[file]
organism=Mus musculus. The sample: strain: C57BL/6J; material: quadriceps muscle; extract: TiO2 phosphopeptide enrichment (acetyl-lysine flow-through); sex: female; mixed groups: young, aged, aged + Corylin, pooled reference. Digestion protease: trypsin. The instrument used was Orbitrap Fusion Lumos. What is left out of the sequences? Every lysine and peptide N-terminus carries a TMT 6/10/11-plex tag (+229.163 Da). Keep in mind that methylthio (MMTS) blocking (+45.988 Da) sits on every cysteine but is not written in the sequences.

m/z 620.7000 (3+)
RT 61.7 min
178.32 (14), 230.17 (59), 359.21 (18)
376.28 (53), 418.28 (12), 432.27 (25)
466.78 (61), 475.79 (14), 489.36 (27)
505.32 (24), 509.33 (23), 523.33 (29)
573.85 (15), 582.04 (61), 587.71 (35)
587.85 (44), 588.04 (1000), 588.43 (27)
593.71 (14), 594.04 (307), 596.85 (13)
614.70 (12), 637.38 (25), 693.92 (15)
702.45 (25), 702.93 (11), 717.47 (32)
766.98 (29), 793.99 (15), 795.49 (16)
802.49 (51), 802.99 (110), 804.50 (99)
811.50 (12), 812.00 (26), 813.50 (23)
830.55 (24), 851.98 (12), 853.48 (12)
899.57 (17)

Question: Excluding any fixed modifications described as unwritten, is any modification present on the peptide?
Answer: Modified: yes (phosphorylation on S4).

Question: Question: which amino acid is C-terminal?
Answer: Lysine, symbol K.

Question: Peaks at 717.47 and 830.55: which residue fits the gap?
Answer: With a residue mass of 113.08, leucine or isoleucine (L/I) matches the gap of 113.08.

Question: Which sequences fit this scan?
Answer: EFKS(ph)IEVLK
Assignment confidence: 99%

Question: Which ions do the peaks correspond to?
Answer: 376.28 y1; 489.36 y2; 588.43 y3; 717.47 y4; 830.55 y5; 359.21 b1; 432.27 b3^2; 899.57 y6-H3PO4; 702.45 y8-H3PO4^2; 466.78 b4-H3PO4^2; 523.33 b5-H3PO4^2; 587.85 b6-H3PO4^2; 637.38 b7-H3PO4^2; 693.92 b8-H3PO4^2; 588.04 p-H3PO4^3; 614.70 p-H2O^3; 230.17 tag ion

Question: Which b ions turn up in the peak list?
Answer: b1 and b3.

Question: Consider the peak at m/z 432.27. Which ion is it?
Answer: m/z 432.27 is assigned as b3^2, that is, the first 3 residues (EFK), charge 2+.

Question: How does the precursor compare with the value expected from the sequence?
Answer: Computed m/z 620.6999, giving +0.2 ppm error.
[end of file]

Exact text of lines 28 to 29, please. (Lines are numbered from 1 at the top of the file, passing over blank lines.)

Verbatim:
Answer: 376.28 y1; 489.36 y2; 588.43 y3; 717.47 y4; 830.55 y5; 359.21 b1; 432.27 b3^2; 899.57 y6-H3PO4; 702.45 y8-H3PO4^2; 466.78 b4-H3PO4^2; 523.33 b5-H3PO4^2; 587.85 b6-H3PO4^2; 637.38 b7-H3PO4^2; 693.92 b8-H3PO4^2; 588.04 p-H3PO4^3; 614.70 p-H2O^3; 230.17 tag ion

Question: Which b ions turn up in the peak list?